barroom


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bar·room

 (bär′ro͞om′, -ro͝om′)
n.
A room or building in which alcoholic beverages are sold at a bar.

barroom

(ˈbɑːˌruːm; -ˌrʊm)
n
US a room or building where alcoholic drinks are served over a counter

bar•room

(ˈbɑrˌrum, -ˌrʊm)

n.
an establishment or room with a bar for the serving of alcoholic beverages.
[1790–1800, Amer.]
ThesaurusAntonymsRelated WordsSynonymsLegend:
Noun1.barroom - a room or establishment where alcoholic drinks are served over a counterbarroom - a room or establishment where alcoholic drinks are served over a counter; "he drowned his sorrows in whiskey at the bar"
barrelhouse, honky-tonk - a cheap drinking and dancing establishment
cocktail lounge - a barroom in a hotel or restaurant where cocktails are served
gin mill, pothouse, pub, public house, taphouse, saloon - tavern consisting of a building with a bar and public rooms; often provides light meals
room - an area within a building enclosed by walls and floor and ceiling; "the rooms were very small but they had a nice view"
sawdust saloon - a saloon whose floor is covered with sawdust
speakeasy - (during prohibition) an illegal barroom
Translations

barroom

bar-room [ˈbɑːrruːm]
n (US)bar m
modif
barroom brawl → bagarre f (de bar) (dans un bar), rixe f (dans un bar)
barroom pianist → pianiste mf de bar
References in classic literature ?
In the barroom he found assembled quite a miscellaneous company, whom stress of weather had driven to harbor, and the place presented the usual scenery of such reunions.
He looked round the barroom with rather an anxious air, and, retreating with his valuables to the warmest corner, disposed them under his chair, sat down, and looked rather apprehensively up at the worthy whose heels illustrated the end of the mantel-piece, who was spitting from right to left, with a courage and energy rather alarming to gentlemen of weak nerves and particular habits.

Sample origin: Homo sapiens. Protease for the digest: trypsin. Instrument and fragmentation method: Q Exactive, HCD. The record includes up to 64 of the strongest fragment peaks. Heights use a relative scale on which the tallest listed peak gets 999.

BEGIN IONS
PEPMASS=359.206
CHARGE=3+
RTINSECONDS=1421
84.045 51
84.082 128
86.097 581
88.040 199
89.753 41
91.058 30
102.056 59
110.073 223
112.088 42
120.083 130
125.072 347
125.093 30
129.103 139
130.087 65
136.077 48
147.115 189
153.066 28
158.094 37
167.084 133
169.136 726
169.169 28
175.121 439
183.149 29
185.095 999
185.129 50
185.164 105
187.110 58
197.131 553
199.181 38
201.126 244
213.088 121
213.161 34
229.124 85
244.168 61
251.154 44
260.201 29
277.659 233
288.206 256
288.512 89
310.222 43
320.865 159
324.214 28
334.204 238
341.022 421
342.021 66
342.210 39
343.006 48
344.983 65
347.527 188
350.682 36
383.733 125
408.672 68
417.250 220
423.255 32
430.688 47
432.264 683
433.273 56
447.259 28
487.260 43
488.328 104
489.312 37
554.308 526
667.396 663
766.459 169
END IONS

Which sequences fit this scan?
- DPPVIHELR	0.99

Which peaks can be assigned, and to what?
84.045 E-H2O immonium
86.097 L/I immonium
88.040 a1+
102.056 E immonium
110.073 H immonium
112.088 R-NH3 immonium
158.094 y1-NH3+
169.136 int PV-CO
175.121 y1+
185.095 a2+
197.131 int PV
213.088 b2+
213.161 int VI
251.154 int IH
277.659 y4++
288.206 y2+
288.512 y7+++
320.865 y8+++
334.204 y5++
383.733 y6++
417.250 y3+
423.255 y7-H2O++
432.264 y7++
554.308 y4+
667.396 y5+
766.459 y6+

Let the student go thither in December, sit down with the teamsters at their meals, share their evening merriment, and repose with them at night when every bed has its three occupants, and parlor, barroom, and kitchen are strewn with slumberers around the fire.
Several hailings passed from one party to the other, but in a language which none of the company in the barroom could understand, and presently they heard the window closed, and a great noise overhead, as if all the furniture were pulled and hauled about the room.
This was the first suspicious occurrence that Tarzan had ever witnessed in connection with Gernois' actions, but he was positive that the men had left the barroom solely because Gernois had caught Tarzan's eyes upon them; then there was the persistent impression of familiarity about the stranger to further augment the ape-man's belief that here at length was something which would bear watching.
A moment later Tarzan entered the barroom, but the men had left, nor did he see aught of them in the street beyond, though he found a pretext to ride to various shops before he set out after the column which had now considerable start of him.
He had been in quite a number of miscellaneous fights, and in some general barroom rows that had become known to the police.
Some days afterward, finding him sitting alone in his barroom, I cautiously approached the subject, when, greatly to my relief, the habitual austerity of his expression visibly softened into something that I took for condescension.
Every one chattered, argued, discussed, disputed, applauded, from the gentleman lounging upon the barroom settee with his tumbler of sherry-cobbler before him down to the waterman who got drunk upon his "knock-me-down" in the dingy taverns of Fell Point.
They passed through the narrow entrance and into the stone-flagged barroom, where the men laid down their stretcher.
She had even been in Klondike, ten years before, in a half-dozen flashing sentences picturing the fur-clad, be-moccasined miners sowing the barroom floors with thousands of dollars' worth of gold dust.
the butt of his friends, the chartered oracle of the barrooms, even in whose wretched vanity there was always the haunting suspicion that he was despised and scorned; he, who had dared so much in speech, and achieved so little in fact